Elena Kats-Chernin was named Officer of the Order of Australia in 2019, and is “represented artist” of the Australian Music Centre. Her works are published exclusively by Boosey & Hawkes.
Courtesy of Boosey & Hawkes.
Manager’s Selection: Excerpt of Kats-Chernin’s opera, Whiteley.
ANN CARR-BOYD AM
Ann is an internationally recognised composer whose music is truly Australian, but embraces her close connection with European music through her family of professional musicians from Bohemia. Her musical style is often classed as ‘chameleon’ and is the outcome of this inheritance.
The European influence is evident in her music which is recognised for its romantic harmonies, adherence to classical form and Australian inspiration.
Her works have been performed at many landmark events, including:
“The Bells of Sydney Harbour”, composed for the opening of the new Ron Sharp organ in the Sydney Opera House, “Images of Australia”, composed for the ABC television documentary marking the bicentenary of European settlement in Australia and the orchestral work “Look at the Stars”, performed by the Australian Youth Orchestra at the opening of the new Parliament House in Canberra.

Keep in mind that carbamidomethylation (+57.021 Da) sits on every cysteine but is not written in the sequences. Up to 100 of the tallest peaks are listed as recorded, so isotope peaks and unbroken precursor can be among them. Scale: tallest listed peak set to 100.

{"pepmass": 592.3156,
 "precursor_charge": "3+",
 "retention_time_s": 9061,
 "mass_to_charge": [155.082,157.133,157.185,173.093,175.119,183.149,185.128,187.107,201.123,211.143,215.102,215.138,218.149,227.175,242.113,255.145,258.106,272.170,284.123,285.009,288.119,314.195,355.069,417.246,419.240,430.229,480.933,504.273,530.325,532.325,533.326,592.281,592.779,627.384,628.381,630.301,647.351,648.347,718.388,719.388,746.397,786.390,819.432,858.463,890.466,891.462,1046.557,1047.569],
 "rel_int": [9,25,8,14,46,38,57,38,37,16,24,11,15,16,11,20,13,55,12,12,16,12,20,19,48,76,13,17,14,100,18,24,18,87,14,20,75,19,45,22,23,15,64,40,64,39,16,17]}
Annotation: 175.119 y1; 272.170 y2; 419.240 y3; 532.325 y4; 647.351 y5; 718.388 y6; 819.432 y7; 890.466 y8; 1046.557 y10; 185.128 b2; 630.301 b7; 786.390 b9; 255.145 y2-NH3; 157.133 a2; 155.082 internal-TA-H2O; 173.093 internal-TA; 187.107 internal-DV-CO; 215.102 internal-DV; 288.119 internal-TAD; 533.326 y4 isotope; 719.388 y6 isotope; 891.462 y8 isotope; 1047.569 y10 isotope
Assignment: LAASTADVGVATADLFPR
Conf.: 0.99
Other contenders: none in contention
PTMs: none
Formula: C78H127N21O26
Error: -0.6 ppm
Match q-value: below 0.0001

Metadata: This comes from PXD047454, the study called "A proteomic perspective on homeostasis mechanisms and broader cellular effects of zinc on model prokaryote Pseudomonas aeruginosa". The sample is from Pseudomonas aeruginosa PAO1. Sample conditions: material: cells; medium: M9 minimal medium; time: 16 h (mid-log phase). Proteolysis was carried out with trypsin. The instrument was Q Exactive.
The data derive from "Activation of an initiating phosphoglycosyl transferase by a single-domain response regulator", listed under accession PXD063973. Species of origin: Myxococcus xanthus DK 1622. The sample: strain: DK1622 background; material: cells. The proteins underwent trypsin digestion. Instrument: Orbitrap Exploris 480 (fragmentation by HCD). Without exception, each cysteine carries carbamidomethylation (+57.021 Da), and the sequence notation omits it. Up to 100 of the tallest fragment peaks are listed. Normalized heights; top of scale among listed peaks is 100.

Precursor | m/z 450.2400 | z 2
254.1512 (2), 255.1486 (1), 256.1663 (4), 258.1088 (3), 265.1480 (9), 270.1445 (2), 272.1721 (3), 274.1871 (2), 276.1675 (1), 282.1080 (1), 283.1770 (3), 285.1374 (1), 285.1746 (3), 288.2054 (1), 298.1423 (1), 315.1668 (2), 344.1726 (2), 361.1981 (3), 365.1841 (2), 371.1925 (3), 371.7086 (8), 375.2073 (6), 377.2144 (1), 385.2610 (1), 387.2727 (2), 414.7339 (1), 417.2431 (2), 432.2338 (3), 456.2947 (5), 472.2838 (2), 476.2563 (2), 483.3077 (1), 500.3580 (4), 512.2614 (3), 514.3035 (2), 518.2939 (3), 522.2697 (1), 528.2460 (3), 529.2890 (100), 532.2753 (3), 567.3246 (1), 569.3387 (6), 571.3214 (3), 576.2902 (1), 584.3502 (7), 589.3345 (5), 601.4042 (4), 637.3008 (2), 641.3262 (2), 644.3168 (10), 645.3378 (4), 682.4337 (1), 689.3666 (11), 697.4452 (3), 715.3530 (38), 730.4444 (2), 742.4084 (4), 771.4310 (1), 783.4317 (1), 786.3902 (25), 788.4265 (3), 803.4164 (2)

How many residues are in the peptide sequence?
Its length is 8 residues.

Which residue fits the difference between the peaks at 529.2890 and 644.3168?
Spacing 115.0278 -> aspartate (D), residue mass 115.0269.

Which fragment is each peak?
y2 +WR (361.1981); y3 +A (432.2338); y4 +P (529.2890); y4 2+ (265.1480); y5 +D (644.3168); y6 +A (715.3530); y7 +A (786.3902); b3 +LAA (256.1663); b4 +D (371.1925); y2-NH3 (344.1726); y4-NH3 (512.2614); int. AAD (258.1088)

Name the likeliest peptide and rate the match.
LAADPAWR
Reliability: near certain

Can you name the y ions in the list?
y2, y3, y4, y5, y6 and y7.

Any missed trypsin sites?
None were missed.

“Beneath the Yellow Moon” in the ABC Classic FM radio series “Images of our Times”.
These landmark events, plus the constant presence of her music in radio broadcasts and concerts and the popularity of such works as Fandango for mandolins, have made her music well known and loved. For the last 20 years Ann’s piano, flute, cello and other instrumental music have been part of the Australian Music Examinations Board (AMEB) syllabus.
Andrew Ford is a composer, writer and broadcaster who has won awards in each of those capacities, including the 2004 Paul Lowin Prize for his song cycle Learning to Howl, a 2010 Green Room Award for his opera Rembrandt’s Wife and the 2012 Albert H Maggs Prize for his large ensemble piece, Rauha.
He has been composer-in-residence for the Australian Chamber Orchestra, the Australian National Academy of Music (ANAM) and the Australian Festival of Chamber Music. In 2014 he was Poynter Fellow and Visiting Composer at Yale University and, in 2015, Visiting lecturer at the Shanghai Conservatory.